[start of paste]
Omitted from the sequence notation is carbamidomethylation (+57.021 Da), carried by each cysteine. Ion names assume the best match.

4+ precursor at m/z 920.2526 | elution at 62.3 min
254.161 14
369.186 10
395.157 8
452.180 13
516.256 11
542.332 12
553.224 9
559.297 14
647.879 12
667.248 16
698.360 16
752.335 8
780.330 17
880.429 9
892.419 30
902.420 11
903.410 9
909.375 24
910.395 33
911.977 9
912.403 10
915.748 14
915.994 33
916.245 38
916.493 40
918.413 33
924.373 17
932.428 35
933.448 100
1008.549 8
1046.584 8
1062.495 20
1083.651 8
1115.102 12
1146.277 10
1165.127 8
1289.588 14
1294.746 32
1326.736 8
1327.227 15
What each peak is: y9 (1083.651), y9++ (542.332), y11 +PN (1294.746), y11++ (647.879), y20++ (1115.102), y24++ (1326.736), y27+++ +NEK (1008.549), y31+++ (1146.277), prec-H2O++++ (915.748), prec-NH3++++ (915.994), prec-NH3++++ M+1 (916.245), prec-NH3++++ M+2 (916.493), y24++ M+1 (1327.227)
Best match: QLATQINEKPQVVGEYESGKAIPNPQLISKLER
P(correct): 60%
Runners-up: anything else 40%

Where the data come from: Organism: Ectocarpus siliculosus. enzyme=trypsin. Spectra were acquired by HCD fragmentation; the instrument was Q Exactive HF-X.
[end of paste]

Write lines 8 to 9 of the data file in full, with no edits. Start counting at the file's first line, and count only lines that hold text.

542.332 12
553.224 9